Billy The Kid Escapes!

On Thursday, April 28, 1881 William Henry Bonney, better known as Billy the Kid, escaped from the county jail in Lincoln, New Mexico.

Billy was 22 and loved reading books, singing, and dancing. He was fluent in the Spanish language and skillful with a rope, horse, and gun. He was a hard worker and not much of a drinker. He didn’t use tobacco either.

But Billy did have two problems: He was small for his age and he had a hair-trigger temper. Also, like most of us, he didn’t appreciate being made fun of. In August 1877, while he was working as a cowboy in Arizona, a bully taunted the Kid one time too many. Bonney shot and he didn’t miss.

When the man died, Billy fled to New Mexico. By November, he was in the Lincoln area. By early the following year, he had signed on at John Tunstall’s ranch. The rest is history. [link to Tunstall post]

Three years later, at the tail-end of the Lincoln County War, Bonney was in jail in the town of Lincoln, waiting to be hung for the murder of Sheriff William Brady. Then he saw his chance and took it. He got away, killing Deputies J.W. Bell and R. Olinger in the process.

April 28 illlustration.Lincoln County Courthouse

Given that he now had the murder of a Sheriff and two Deputies hanging over him,  Billy’s friends thought he should head south to Mexico. Instead, he went north to Fort Sumner. There, sheltered by friends and associates, he kept a low profile.

But it wasn’t low enough. Word of the Kid’s whereabouts got out and Sheriff Pat Garrett started nosing around, making inquiries. One night, Garrett was visiting at the Maxwell ranch just outside town when Billy, not knowing he was there, wandered into the room.

Within a few seconds, William Henry Bonney was dead. [link to post about Peter Maxwell in July]. It was Thursday, July 14, 1881, just eleven weeks since his escape from the Lincoln County jail.

Billy the Kid should have listened to his friends.

Sources: Don Bullis, New Mexico, A Biographical Dictionary, Vol. I, Rio Grande books, Los Ranchos de Albuquerque, 2007; Howard R. Lamar, The Reader’s Encyclopedia of the American West, Harper & Row, New York, 1977; Ruben Salaz Marquez, New Mexico, a brief multi-history, Cosmic House, Albuquerque, 1999; David Grant Noble, Pueblos, Villages, Forts and Trails, University of New Mexico press, Albuquerque, 1994.

The Month of July and Lucien Bonaparte Maxwell

July is a month fraught with meaning in connection with Lucien Bonaparte Maxwell, the man who controlled almost 2 million acres of New Mexico Territory land in the 1860’s.

Lucien Bonaparte Maxwell died on this day, July 25, in 1875, five years after the sale of what was known as the Maxwell Land Grant to a consortium of London investors was recorded in the Colfax County, New Mexico Territory’s record books. It was his daughter Odile’s sixth birthday.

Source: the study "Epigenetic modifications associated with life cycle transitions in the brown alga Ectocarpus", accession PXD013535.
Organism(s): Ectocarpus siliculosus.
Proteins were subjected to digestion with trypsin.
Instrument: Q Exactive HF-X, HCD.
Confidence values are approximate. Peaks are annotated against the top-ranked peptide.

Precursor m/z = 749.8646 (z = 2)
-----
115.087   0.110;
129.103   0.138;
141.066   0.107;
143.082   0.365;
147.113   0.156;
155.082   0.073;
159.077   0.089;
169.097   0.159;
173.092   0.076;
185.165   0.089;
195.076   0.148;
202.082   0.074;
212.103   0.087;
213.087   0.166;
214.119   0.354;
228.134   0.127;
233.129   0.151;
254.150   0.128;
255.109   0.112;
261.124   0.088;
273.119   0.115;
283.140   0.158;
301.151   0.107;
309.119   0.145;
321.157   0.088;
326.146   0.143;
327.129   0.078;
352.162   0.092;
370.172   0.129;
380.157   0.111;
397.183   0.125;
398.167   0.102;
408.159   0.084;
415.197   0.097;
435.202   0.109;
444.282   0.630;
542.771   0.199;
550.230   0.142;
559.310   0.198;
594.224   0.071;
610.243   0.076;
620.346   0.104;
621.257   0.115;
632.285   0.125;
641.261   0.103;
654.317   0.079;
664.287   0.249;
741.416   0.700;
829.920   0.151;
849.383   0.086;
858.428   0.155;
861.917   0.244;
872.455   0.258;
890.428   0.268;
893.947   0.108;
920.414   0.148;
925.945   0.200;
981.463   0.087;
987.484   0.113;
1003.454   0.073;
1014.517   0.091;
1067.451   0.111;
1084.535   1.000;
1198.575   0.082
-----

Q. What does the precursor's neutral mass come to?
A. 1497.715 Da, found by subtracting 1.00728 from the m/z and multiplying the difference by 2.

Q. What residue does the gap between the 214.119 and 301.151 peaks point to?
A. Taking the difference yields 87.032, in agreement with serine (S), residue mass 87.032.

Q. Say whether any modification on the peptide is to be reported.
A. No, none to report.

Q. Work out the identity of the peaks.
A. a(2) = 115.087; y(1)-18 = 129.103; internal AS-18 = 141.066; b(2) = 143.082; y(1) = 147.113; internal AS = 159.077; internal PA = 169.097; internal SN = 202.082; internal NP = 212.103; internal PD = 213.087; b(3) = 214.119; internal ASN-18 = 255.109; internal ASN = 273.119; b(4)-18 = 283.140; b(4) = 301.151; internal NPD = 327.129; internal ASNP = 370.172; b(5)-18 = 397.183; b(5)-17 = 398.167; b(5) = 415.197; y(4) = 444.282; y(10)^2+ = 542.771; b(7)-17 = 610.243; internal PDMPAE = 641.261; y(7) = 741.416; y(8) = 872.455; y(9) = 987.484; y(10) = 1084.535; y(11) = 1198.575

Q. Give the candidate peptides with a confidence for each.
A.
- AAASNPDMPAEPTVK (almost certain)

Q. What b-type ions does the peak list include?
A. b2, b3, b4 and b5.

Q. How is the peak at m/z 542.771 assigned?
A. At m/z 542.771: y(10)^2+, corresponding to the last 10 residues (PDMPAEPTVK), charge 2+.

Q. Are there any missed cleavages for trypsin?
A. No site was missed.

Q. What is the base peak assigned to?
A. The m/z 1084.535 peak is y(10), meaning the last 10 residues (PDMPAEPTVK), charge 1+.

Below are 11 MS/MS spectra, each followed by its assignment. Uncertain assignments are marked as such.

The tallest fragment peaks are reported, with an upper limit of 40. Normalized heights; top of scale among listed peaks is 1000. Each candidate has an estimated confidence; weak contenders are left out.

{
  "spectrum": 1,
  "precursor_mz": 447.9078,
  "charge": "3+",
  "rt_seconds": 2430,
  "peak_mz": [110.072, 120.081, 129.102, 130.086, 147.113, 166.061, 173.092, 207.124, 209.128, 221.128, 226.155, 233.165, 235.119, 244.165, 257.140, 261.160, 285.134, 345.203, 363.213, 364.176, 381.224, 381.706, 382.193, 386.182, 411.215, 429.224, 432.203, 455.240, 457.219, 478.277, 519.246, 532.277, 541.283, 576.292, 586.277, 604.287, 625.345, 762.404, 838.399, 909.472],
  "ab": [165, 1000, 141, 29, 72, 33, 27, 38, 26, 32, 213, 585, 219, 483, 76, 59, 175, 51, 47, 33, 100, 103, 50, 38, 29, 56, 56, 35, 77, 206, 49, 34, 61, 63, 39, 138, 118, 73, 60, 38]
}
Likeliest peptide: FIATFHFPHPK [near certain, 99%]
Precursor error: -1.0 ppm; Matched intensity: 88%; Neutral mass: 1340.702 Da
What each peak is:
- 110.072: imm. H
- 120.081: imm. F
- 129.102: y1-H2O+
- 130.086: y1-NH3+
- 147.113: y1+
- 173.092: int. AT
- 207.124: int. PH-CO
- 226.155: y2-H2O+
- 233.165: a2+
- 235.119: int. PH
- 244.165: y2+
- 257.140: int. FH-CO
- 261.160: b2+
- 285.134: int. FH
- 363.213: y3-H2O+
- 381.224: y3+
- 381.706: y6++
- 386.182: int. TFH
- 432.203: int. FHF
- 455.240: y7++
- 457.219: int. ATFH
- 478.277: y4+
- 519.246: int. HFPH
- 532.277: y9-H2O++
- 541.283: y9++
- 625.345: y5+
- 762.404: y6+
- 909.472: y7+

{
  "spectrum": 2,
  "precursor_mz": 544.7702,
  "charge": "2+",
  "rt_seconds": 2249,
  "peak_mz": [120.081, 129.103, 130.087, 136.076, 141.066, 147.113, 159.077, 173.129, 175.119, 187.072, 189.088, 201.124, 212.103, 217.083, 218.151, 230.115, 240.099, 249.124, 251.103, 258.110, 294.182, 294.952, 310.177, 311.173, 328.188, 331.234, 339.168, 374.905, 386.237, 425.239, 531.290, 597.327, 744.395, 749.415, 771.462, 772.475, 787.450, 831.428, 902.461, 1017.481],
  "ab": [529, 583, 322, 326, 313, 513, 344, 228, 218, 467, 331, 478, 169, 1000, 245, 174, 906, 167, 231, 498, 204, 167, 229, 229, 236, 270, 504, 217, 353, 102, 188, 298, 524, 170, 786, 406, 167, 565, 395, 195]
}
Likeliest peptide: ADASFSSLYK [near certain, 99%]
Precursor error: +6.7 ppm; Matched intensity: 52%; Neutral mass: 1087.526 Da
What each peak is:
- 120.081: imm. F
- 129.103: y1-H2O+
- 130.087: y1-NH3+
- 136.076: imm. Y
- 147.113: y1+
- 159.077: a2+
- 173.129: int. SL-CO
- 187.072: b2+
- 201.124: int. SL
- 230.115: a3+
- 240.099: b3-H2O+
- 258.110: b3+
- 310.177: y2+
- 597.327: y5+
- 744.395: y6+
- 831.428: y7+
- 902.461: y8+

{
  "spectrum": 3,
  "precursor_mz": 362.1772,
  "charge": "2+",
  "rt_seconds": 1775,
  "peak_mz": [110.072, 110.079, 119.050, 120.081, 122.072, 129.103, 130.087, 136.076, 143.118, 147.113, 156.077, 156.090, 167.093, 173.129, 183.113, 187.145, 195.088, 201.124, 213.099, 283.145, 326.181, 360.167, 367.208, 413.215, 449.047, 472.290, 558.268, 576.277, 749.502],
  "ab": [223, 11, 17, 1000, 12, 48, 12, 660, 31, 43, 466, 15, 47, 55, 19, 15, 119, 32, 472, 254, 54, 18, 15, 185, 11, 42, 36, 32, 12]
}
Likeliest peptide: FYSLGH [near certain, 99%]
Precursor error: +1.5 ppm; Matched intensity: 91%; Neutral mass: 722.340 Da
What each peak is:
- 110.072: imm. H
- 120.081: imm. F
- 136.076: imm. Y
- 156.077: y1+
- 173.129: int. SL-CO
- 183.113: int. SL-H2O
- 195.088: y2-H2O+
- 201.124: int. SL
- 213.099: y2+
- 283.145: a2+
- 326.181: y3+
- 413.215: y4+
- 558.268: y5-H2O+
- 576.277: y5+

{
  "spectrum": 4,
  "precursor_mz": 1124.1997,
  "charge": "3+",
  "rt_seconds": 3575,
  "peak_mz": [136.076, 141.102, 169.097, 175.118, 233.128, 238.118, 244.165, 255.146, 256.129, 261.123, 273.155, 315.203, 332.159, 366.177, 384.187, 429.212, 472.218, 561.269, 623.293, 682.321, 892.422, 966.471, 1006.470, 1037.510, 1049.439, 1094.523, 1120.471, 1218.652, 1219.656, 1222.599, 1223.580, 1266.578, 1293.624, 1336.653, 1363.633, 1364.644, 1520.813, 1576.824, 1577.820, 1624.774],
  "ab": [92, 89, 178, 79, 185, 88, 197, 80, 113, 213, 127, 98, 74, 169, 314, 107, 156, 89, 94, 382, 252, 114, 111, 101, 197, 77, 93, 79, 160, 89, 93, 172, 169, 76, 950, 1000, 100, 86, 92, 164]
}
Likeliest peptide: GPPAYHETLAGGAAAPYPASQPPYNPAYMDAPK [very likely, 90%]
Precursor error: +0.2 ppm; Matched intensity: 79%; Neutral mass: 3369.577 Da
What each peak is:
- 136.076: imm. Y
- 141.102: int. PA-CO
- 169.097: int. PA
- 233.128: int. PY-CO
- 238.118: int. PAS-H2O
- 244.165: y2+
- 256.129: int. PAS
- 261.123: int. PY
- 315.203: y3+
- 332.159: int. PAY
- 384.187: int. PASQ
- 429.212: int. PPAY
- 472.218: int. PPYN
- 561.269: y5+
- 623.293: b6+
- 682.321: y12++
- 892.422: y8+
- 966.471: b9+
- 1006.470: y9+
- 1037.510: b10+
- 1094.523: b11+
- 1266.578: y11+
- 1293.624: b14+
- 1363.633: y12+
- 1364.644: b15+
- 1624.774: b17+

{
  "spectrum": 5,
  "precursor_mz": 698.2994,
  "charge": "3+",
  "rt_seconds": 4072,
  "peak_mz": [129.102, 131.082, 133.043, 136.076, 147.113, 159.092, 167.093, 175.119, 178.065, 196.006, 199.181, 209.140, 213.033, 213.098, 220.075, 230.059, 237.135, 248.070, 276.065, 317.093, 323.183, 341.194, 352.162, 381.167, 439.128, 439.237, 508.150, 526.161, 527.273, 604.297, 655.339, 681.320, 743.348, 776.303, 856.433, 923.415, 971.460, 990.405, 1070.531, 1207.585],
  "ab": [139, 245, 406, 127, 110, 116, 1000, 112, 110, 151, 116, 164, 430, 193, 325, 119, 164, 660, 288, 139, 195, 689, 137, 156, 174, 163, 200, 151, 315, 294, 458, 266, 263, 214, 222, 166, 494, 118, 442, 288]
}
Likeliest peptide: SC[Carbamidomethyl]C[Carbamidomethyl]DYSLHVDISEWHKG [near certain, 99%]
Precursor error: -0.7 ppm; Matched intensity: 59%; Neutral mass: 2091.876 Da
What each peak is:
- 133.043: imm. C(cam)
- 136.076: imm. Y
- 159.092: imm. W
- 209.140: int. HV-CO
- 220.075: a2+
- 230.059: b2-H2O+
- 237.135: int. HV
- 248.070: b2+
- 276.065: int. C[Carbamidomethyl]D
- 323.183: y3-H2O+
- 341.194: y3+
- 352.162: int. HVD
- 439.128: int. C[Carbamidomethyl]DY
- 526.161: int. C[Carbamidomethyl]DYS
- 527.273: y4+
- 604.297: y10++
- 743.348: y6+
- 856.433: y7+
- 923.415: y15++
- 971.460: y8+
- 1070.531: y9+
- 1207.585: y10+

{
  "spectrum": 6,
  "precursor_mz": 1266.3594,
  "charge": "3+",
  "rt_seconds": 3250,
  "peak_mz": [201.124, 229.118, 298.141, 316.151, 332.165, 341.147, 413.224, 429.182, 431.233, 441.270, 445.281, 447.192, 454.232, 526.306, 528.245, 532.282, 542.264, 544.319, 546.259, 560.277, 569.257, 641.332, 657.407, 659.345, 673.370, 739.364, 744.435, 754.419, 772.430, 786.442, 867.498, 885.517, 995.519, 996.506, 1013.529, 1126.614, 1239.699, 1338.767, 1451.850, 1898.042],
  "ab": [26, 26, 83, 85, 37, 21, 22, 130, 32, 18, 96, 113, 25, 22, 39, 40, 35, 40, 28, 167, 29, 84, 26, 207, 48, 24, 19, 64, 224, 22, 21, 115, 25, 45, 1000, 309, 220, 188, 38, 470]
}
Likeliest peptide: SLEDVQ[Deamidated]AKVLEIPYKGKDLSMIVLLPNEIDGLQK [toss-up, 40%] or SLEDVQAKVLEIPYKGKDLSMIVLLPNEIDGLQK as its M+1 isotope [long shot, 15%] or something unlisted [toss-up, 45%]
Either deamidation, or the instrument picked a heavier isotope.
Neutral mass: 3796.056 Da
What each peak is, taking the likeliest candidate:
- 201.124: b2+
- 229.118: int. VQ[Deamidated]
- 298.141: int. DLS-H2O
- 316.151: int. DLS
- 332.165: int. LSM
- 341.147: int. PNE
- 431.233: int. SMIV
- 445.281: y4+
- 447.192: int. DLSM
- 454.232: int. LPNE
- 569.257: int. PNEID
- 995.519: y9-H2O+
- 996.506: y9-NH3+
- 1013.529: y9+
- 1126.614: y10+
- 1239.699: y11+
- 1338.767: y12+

The Beaubien Miranda land grant had come into Maxwell’s hands through his wife’s inherited portion, their purchase of her Beaubien sibling’s sections, and their acquisition of the remainder from the Miranda heirs. There was still some question about the actual size of the grant when Maxwell died, a question which would be settled by the United States Supreme Court in 1887, when they confirmed it at just under 2 million acres.

A portion of the money from the sale, went to the purchase of the decommissioned Fort Sumner from the Federal  government. Located in the southeastern part of the Territory, Fort Sumner had been the site of the infamous detainment of Navajos and Mescalero Apaches in the 1860’s. Following their return to their homeland, the Fort had little use to the military control of the Native population. Maxwell purchased it in 1870, renovated the buildings, and ranched and raised race horses there until his death in 1875.

July 25 illustration.Maxwell Fort Sumner house.Freiberger
Source: Lucien Maxwell, Villain or Visionary by Harriet Freiberger

Lucien Maxwell’s family continued to live at the old Fort after his death. Six years later, again in July, another death became associated with the site. Billy the Kid was visiting the Maxwell home at Fort Sumner the night that he was shot and killed by Sheriff Pat Garrett.

Sources: Dean K. Boorman, Guns of the Old West, Lyons Press, 2004;  Harriet Freiberger, Lucien Maxwell, Villain or Visionary, Sunstone Press, 1999; Lawrence R. Murphy, Philmont, A history of New Mexico’s Cimarron country, UNM Press, 1972; David G. Noble, Pueblos, Villages, Forts & Trails: A guide to New Mexico’s past, UNM Press, 1994; Stephen Zimmer, For Good or Bad, People of the Cimarron Country Sunstone Press, 1999.